Starting when I was 27, a lot of things changed in my life. I got married to my incredible wife. We had two amazing kids. And, over five years, we added $1 million to our net worth through our real estate side hustle — all while I was working a full-time job as a financial analyst for a large engineering company.
When we got married, our net worth as a couple was $100,000. The following year, we bought our first rental property and began our realtor, flipping, and wholesaling side hustles, and we saw our net worth double. Over the next few years, we continued to grow our businesses. When I was 30, our first child was born, and we purchased three additional rental properties.
Our journey towards financial independence while raising two kids on a single income was not always easy. But it was worth it. Here's how we did it.
While searching for advice on what to invest in with my company 401(k), I came across some blog posts that introduced me to the idea of financial independence. I realized for the first time that I didn't want to spend the next 40 years in a cubicle, and that I didn't have to.
I had experience working hard and living frugally. I had $25,000 in student loans, but I was fortunate: I got paid fairly well as an intern in college. I worked a total of 12 months while still in school and paid off all but $5,000 of my loans before graduation. I paid off the remaining $5,000 a year later using savings from my salary.
My wife and I, together, had made around $120,000 a year. But we decided that once we had kids, my wife would no longer work full time and we would live on one salary. With a mortgage, car loans, and a kid on the way, we knew we could use some help.
I researched all kinds of side hustles and business ideas — bookkeeping, freelance opportunities, even starting a blog — and I kept coming back to real estate investing. It was something that I could do on nights and weekends. It suited my numbers-driven personality. And it seemed like I could build wealth passively without trading my time for money.
Or so I thought.
We made almost every mistake in the book on our first rental property. But although there were some initial hiccups, it has been one of our best performing properties to date.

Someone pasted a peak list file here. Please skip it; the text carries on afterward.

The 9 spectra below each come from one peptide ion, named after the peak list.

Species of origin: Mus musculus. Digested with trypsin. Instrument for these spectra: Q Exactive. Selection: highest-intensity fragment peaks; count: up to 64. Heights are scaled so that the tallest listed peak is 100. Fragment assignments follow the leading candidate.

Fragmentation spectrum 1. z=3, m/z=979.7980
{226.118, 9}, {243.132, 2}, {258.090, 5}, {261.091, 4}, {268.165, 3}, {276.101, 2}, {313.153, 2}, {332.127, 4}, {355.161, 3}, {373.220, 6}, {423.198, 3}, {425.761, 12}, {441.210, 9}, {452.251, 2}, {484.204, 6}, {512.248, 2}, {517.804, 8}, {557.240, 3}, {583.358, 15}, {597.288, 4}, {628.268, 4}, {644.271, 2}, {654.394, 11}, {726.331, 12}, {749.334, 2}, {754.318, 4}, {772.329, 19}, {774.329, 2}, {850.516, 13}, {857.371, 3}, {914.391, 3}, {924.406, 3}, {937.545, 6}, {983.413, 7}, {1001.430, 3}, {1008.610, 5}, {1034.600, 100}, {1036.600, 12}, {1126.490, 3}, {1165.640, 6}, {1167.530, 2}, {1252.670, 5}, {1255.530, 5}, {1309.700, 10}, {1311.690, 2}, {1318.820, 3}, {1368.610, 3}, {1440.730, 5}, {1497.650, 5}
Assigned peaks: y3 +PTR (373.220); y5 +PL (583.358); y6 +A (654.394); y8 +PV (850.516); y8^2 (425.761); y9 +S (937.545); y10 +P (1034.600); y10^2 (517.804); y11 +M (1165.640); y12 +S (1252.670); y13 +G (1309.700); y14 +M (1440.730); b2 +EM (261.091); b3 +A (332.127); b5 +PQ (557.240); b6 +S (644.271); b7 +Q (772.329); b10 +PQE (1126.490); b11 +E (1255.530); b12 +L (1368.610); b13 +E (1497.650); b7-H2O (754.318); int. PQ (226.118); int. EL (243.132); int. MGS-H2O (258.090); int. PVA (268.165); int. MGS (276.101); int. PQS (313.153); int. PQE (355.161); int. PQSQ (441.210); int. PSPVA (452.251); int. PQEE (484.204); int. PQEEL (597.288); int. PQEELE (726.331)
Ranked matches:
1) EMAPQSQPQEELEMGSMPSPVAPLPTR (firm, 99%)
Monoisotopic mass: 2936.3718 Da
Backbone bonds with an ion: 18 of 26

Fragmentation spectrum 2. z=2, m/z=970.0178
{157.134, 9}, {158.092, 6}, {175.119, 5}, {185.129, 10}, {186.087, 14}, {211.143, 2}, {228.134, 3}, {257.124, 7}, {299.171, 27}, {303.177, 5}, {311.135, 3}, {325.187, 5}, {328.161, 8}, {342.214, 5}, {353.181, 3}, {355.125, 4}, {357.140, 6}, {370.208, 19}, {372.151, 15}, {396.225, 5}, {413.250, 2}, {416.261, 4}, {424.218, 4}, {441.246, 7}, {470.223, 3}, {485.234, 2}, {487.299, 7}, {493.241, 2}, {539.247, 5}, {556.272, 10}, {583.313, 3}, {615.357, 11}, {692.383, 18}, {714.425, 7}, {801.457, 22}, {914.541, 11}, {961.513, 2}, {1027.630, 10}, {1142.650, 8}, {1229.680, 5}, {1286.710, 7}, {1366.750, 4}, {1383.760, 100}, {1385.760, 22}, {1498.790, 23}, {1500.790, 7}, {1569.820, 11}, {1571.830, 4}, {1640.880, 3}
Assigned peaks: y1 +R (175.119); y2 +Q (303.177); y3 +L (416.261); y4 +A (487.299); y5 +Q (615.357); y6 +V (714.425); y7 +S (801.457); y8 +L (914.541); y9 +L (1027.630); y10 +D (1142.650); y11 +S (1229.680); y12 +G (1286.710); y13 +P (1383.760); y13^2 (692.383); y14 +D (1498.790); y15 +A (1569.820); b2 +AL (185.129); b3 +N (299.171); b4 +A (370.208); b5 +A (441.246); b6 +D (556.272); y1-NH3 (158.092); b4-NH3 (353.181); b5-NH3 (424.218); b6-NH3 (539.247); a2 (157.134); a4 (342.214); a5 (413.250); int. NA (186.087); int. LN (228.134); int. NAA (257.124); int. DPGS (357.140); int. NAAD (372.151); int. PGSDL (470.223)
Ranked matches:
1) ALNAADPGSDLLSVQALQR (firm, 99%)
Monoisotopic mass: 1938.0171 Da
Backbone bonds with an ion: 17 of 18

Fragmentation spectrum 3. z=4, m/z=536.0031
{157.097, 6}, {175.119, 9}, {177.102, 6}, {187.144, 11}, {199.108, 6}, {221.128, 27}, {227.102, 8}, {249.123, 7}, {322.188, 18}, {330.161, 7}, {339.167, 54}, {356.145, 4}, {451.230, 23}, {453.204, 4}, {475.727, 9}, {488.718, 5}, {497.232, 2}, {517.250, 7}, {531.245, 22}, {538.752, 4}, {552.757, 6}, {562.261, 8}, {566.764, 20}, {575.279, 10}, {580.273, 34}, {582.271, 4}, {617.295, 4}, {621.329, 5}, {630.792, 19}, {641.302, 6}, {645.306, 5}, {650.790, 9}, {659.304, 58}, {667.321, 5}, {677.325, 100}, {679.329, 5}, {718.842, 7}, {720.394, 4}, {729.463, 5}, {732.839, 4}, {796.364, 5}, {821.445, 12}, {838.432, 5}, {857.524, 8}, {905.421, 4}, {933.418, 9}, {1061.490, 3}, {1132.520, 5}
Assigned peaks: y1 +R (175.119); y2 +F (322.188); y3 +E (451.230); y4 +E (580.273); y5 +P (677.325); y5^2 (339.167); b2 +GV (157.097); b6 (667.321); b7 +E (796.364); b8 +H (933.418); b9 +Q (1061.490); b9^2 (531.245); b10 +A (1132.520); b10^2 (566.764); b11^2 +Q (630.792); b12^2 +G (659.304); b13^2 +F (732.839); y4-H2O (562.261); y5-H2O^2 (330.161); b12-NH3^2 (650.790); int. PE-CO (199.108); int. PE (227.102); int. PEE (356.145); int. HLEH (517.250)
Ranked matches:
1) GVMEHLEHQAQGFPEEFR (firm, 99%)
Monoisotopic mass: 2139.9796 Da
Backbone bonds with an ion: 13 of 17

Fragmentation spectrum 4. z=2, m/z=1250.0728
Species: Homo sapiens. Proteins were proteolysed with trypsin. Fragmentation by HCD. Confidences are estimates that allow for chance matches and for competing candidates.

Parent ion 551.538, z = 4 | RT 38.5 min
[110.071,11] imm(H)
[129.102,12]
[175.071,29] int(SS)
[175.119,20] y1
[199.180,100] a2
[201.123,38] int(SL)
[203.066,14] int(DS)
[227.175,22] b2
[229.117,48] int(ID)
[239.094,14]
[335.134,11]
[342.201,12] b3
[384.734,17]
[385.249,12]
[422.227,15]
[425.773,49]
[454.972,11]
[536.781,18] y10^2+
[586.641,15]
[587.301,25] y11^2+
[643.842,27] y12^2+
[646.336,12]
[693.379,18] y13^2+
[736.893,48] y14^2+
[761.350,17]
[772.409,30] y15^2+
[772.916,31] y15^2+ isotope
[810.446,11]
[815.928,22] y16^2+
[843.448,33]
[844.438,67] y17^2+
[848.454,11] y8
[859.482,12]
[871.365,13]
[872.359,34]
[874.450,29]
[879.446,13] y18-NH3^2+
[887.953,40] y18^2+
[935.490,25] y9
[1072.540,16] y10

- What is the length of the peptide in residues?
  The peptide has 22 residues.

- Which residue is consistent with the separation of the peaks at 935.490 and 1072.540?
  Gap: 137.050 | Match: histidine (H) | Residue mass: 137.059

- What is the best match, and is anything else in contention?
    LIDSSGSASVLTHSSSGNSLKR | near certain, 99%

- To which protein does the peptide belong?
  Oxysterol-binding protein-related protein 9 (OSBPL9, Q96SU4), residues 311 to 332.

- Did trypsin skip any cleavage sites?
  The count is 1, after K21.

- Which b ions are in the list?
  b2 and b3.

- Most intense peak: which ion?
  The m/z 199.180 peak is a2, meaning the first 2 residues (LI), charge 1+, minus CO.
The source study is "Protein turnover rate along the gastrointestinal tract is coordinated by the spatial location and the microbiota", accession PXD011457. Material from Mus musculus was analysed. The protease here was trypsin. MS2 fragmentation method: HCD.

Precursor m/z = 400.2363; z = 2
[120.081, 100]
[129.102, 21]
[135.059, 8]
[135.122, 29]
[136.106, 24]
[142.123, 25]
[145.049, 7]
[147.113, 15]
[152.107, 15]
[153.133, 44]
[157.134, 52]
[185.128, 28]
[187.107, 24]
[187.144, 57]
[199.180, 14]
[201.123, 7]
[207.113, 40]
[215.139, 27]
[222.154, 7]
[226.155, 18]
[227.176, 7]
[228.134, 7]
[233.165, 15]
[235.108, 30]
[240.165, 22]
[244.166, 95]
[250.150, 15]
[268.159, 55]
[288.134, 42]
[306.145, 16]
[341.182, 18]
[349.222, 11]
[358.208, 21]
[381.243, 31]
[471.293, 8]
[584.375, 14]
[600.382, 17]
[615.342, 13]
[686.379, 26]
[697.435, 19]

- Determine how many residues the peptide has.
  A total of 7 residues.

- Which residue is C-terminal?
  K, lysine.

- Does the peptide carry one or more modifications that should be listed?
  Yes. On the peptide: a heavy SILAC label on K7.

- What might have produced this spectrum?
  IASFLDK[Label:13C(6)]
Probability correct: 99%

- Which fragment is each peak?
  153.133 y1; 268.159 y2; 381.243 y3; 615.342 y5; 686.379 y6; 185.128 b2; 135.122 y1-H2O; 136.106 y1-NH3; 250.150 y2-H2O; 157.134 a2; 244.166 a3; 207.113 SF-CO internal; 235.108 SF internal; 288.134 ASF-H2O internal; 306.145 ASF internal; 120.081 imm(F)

In 2013, we bought a duplex that was a bank foreclosure. One side was already rented and the other side needed a lot of work. This turned out to be the perfect learning opportunity for us, because the rent from one side paid the mortgage while we worked to get the other half fixed up and rented out.
Video by David Fang
In the process, we realized we had grossly underestimated the cost of repairs, so the $40,000 we budgeted quickly turned into more than $60,000. We also ran into an issue with our first contractor. We paid too much up front, and while the project started off well, he soon stopped showing up or returning our phone calls. By the time we gave up on finding him, we had paid him more than $15,000 for work he hadn't completed.
While these mistakes were painful and costly, they allowed us to put better systems in place so that our next projects went much more smoothly.
Many new real estate investors are fired up to conquer the world and quickly build their real estate empire. I always caution them to take things one step at a time. You don't know what you don't know, and with real estate investing, most lessons are learned through experience.
I learned that to make the most out of a real estate purchase, I needed to treat our property less like a passive investment and more like a side hustle — meaning it requires active, regular effort. There are a lot of benefits to owning real estate, and one of them is the more work you put in, the more money you can make.